Hitting the arcades almost one year after the genre-changing Double Dragon and three years after grandfather Spartan X, Bad Dudes vs. Dragon Ninja was Data East’s first beat-em-up. Like the recently released The Ninja Warriors, Bad Dudes leans into action movies featuring ninjas for aesthetics, since they were extremely popular at the time. Instead of controlling a ninja (well, a robot one anyway) against an army with the goal of assassinating the President though, this time you control a street brawling tough guy (or two, if you’re playing multi-player) attempting to rescue the President from a group of ninjas known as Dragon Ninja.
Bad Dudes owes more to genre originator Spartan X and even the early games in the Fist of the North Star/Hokuto no Ken series than it does more contemporary beat-em-up hits like Nekketsu Kouha Kunio kun and Double Dragon, mostly because it sticks strictly to the side-scrolling formula instead of allowing for the more free movement that the previously mentioned Technos Japan games do. It does introduce one unique feature though, and that’s the ability to progress through each stage on either a higher or lower level, done simply by pressing the jump button. This isn’t the first time we’ve seen the ability to do some light platforming in our beat-em-ups though: That would be Fist of the North Star 2 on the Famicom. This implementation is much more binary though, and it ultimately doesn’t make a difference which level you stay on. It’s primary use is a mechanism to get away from enemies, since you’re temporarily invincible while you make the transition. This comes in handy for certain bosses in particular.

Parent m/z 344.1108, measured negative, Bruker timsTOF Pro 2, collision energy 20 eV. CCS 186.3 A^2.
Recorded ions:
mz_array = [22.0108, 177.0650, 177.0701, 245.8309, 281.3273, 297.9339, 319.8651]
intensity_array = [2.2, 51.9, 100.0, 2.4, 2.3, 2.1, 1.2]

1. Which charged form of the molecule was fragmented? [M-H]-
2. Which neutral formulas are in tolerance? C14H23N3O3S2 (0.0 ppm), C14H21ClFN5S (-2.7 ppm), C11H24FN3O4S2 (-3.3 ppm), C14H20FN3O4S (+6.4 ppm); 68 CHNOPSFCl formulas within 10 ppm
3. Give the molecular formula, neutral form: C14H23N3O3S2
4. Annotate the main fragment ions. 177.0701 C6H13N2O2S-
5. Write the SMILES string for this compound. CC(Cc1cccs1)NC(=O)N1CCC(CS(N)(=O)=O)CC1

Control-wise, it doesn’t try to implement any odd control schemes or moves that the previously mentioned beat-em-ups did. And in that way Bad Dudes can be more pleasant to play. You only have two buttons to worry about: Attack and jump. Holding the direction that you want to attack in on the stick does exactly that, and nothing else (I’m looking at you Kunio kun). If you want to perform a jump kick, you simply jump and then press the attack button (no simultaneous button presses needed). If you do press both buttons though, you get a more powerful spin-kick. You can also hold a direction while doing this to propel you, making this one of the most effective moves in the game. The attack button seems to dynamically switch between a punch or kick, maybe based on proximity to the enemy character. And in a Bad Dudes first, if you can hold down the attack button for a couple of seconds, you’re able to unleash a powerful charged attack that does significantly more damage. Learning when to use this is also a key to taking down bosses much more efficiently.